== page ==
Digital Agenda for Europe
A Europe 2020 Initiative

ICT 2013

Compact, high-efficiency sunlight harvesting

The direct production of electricity from sunlight with photovoltaic cells is a clean and inexhaustible source of electricity generation. Various photovoltaic cell technologies are commercially available, but the cost per watt still remains high for wide-scale practical implementation.

Concentrating photovoltaic (CPV) systems use optics to concentrate sunlight onto small solar cells (see Figure 1). The significant decrease of the required solar cell area provides a pathway to lower cost, as expensive semiconductor material is replaced by inexpensive mirrors or lenses by a factor roughly equal to the concentration factor.

Furthermore, high-efficiency multi-junction solar cells can be used to boost the conversion efficiency of CPV modules beyond 30%, making CPV the most efficient among the PV technologies. To be economically viable, the use of expensive multi-junction solar cells requires high concentration of sunlight - typically exceeding a concentration factor of 400. Achieving this level of concentration normally requires precise dual-axis tracking of the sun's diurnal and seasonal movements.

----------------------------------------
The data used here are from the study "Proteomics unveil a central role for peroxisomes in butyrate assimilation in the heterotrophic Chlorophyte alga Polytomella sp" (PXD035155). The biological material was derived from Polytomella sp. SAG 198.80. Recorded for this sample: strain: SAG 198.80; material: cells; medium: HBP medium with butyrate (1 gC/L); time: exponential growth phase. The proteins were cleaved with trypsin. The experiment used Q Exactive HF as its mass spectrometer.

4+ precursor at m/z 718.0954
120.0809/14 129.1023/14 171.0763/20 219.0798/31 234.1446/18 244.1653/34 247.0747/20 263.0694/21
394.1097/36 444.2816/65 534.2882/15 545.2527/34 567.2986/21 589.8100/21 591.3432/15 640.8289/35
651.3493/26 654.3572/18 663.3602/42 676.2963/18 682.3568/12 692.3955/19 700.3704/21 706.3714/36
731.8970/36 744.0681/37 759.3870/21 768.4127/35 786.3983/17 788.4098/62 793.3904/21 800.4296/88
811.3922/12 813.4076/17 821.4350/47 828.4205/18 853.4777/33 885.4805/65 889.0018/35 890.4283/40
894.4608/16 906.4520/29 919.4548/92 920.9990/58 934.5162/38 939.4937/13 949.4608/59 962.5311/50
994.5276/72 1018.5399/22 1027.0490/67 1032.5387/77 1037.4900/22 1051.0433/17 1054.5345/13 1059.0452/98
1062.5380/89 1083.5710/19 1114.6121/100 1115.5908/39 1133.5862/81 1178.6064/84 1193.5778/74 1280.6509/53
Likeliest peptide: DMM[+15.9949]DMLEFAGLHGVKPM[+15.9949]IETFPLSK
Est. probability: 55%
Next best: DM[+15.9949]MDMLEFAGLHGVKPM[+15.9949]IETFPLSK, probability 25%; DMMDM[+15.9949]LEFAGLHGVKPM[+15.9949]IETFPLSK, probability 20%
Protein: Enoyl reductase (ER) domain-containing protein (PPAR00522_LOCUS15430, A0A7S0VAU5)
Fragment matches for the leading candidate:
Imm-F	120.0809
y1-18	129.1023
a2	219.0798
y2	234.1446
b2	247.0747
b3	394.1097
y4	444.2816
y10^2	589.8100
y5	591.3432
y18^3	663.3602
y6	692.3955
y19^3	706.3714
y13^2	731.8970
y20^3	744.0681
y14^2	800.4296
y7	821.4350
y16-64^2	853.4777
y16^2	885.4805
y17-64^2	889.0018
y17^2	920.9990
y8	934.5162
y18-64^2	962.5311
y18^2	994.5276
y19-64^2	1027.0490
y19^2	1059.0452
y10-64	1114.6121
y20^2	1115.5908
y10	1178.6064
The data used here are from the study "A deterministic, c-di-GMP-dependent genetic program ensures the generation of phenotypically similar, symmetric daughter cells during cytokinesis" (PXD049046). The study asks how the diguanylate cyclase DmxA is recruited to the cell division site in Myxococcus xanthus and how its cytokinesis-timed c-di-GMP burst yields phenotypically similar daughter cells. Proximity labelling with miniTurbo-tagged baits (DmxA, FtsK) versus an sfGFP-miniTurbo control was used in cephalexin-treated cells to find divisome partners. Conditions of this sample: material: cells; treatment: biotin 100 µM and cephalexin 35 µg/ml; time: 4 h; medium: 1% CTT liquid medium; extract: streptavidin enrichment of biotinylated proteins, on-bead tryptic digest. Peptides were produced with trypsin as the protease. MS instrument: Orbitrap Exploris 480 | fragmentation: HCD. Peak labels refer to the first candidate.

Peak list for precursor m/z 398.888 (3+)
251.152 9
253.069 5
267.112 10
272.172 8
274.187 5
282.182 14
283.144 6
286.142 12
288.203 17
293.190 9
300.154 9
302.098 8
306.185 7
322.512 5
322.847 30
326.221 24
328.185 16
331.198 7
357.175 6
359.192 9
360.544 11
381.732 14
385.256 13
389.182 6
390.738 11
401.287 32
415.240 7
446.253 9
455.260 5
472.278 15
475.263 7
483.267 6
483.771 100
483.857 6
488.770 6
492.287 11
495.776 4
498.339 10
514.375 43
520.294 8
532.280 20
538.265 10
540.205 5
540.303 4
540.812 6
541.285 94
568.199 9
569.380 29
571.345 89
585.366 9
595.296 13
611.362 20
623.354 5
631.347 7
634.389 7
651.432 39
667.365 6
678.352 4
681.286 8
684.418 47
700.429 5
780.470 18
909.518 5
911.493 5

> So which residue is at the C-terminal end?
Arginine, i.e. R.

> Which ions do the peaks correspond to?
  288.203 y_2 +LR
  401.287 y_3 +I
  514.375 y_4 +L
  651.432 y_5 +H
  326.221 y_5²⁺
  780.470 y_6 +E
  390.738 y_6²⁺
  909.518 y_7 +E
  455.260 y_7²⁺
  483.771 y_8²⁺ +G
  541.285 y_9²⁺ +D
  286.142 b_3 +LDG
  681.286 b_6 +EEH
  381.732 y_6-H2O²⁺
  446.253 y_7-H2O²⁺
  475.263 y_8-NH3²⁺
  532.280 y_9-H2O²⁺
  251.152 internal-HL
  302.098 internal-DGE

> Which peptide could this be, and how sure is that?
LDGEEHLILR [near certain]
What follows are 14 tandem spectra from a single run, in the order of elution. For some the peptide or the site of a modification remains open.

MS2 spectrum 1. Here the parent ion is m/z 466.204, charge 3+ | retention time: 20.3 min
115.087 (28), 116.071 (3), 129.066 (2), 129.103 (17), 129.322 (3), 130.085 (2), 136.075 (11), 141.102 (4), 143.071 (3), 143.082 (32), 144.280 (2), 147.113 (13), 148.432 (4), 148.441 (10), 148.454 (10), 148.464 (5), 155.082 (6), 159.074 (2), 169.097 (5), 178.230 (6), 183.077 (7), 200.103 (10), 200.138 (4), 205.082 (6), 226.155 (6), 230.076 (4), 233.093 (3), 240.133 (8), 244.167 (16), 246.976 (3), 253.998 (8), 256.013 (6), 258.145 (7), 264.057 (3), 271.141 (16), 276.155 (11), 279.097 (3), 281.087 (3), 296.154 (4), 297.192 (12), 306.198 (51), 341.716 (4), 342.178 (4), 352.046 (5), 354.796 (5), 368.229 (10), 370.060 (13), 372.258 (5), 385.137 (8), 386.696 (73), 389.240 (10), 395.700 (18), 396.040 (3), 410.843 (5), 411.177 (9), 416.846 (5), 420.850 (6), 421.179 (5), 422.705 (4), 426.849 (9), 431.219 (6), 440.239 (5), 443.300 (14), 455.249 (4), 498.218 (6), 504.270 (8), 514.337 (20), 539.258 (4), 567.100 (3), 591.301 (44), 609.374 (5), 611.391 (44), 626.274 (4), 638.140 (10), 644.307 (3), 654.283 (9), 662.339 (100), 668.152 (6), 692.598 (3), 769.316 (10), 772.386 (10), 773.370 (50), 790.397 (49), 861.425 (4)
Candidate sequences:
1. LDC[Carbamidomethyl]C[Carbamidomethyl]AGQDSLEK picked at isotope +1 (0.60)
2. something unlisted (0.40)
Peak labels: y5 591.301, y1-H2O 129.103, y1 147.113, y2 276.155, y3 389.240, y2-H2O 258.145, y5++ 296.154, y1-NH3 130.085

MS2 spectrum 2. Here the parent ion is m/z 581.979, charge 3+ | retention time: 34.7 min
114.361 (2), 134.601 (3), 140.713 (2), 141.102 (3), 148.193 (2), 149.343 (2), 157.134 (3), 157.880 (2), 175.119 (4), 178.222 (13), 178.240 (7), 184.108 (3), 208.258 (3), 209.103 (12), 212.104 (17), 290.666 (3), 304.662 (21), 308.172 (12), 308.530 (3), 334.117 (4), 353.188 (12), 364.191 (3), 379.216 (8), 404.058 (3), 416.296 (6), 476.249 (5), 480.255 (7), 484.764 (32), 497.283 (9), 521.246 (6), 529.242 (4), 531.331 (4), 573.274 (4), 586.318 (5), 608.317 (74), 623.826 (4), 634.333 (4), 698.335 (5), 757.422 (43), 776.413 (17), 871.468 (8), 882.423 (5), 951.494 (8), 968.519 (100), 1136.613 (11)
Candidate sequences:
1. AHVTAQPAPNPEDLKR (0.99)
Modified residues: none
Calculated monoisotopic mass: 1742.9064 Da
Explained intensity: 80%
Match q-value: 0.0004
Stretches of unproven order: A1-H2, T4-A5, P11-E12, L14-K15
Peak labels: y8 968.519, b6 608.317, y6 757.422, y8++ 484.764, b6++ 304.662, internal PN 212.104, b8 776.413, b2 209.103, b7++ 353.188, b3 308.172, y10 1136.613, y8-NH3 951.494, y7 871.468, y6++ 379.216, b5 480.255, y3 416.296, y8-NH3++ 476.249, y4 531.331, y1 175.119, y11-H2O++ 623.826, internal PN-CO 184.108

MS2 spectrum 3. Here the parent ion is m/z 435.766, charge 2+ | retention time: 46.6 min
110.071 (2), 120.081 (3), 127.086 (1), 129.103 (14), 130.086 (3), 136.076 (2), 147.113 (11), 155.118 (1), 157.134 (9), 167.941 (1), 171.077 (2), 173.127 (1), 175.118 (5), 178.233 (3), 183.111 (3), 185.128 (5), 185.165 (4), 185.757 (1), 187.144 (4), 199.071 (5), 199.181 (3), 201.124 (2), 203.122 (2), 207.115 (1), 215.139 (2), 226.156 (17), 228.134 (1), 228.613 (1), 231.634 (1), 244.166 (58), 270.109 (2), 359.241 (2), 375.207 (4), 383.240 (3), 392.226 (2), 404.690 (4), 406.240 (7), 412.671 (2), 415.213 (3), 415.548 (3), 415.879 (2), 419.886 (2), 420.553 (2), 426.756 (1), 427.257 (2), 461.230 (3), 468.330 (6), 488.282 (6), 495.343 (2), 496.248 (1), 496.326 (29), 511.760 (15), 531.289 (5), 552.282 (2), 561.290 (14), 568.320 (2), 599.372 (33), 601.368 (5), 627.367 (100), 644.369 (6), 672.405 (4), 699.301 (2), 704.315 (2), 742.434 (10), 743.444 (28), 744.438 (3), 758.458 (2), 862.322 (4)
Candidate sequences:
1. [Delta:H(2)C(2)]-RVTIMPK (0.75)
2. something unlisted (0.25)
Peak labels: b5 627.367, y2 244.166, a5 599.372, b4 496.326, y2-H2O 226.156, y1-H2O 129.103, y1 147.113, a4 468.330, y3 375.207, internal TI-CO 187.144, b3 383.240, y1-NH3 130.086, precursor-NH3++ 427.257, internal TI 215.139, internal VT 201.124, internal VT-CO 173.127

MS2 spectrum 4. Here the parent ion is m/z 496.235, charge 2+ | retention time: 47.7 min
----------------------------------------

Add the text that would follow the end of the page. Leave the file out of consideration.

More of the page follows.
Most CPV manufacturers work with very large modules and pedestal-mounted dual-axis trackers (see Figure 2). These systems are suitable for utility-scale power plants, but are less adequate for providing electricity from mid-scale or smaller installations. In contrast, photovoltaic (PV) modules with single-axis trackers are already in use on flat rooftops. Currently, CPV systems designed for single-axis trackers are limited to a concentration factor of about 300 for polar alignment, where the tracker axis equals the Earth's axis of rotation. This level of concentration may not be high enough for economic use of multi-junction solar cells.

In comparison to conventional CPV modules, we propose a novel approach that integrates part of the external solar tracking functionality into the CPV module (see Figure 3). The laterally-moving optics arrays are mounted on a polar-aligned single-axis tracker, and combine the concentration and steering of the incident sun light.

To unleash the full potential of our proposed CPV system, a free-form (without rotational symmetry) optics design is absolutely essential (see Figure 4). We have developed a new analytic optics design method capable of calculating the surfaces of our movable free-form lenses directly. The ray tracing simulation results for the concentration performance show that the analytic moving design outperforms all preceding optical designs (see Figure 5).

Based on this new free-form optics design, it is possible for the first time to use more compact and flexible single-axis trackers without being forced to abandon high-efficiency multi-junction solar cells. This design strategy is essential to open small to mid-scale installation markets for CPV, due to the strong reduction of the external solar tracking effort.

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